Hale’s conclusion? That Blythe Harris is a pseudonym for another person entirely. While this may be true, people are well within their rights to write under pseudonyms, both reviewers and authors do it, and after reading about Hale’s adventures, I’m beginning to consider doing it myself for my own personal safety! Hale takes this concept further, she seems to believe that not only is Blythe Harris a pseudonym, it’s a pseudonym set-up for the purposes of destroying careers and trolling online. That story may stick, if it weren’t for the fact that Harris’ blog, Finding Bliss in Books, has been going since 2012, and has dished out PLENTY of 4 and 5 Star reviews. Sorry, Hale, but this sounds like a case of sour grapes to me.
Unfortunately, as often happens, the article on The Guardian was one-sided, accusatory and factually inaccurate (the term “catfishing” was used completely out of context). As a member of the book blogging community I felt like some issues needed to be addressed – Harris had been blogging since 2012, these profiles weren’t created with the intention of harassing Hale, and in case anyone was under a different impression – Hale’s behaviour was completely unacceptable. My comment was removed from The Guardian by moderators.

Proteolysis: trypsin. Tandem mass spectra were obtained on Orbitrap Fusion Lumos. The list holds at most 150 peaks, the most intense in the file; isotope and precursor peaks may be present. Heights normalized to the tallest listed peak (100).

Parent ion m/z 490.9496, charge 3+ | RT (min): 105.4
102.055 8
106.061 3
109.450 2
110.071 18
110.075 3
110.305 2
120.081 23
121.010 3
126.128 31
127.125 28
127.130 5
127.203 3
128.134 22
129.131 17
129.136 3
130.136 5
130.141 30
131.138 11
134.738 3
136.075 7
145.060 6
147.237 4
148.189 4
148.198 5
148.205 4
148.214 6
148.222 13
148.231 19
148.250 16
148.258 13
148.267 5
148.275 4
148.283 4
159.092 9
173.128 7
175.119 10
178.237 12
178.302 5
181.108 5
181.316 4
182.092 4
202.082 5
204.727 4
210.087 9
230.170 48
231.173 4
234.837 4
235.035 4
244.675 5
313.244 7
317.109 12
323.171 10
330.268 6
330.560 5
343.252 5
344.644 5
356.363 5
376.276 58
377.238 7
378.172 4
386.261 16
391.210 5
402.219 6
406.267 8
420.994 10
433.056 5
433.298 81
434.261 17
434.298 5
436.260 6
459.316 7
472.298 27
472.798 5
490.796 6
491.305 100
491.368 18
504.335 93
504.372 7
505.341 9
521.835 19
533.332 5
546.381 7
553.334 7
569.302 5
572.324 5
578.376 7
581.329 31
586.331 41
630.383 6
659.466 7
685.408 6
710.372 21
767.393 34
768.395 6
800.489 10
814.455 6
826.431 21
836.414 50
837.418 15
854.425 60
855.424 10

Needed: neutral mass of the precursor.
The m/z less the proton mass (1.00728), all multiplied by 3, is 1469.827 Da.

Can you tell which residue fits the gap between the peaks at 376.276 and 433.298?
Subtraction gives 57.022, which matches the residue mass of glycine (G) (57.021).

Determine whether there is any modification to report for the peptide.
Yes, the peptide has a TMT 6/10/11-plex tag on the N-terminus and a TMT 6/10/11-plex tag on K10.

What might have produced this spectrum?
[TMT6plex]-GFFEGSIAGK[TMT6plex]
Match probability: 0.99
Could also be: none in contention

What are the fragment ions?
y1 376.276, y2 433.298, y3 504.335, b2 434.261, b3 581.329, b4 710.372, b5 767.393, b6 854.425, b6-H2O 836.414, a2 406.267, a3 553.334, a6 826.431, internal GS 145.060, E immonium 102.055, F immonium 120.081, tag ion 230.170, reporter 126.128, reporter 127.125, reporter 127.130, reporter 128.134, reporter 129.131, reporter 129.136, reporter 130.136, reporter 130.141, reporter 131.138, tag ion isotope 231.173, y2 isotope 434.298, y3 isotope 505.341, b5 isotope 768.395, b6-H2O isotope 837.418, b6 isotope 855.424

I honestly feel outraged by this whole situation. I’m disappointed in The Guardian for approving such a story to be posted on their site, and I’m shocked at Hale – not only for her actions, but for publishing them with the belief that they are justified! Books are reviewed all the time, both by “professional” critics and non-professional reviewers, and plenty of the “professional” critics can be pretty scathing. Books are published in a public domain, where opinions are rife, and as the saying goes, “You can’t please all of the people, all of the time”.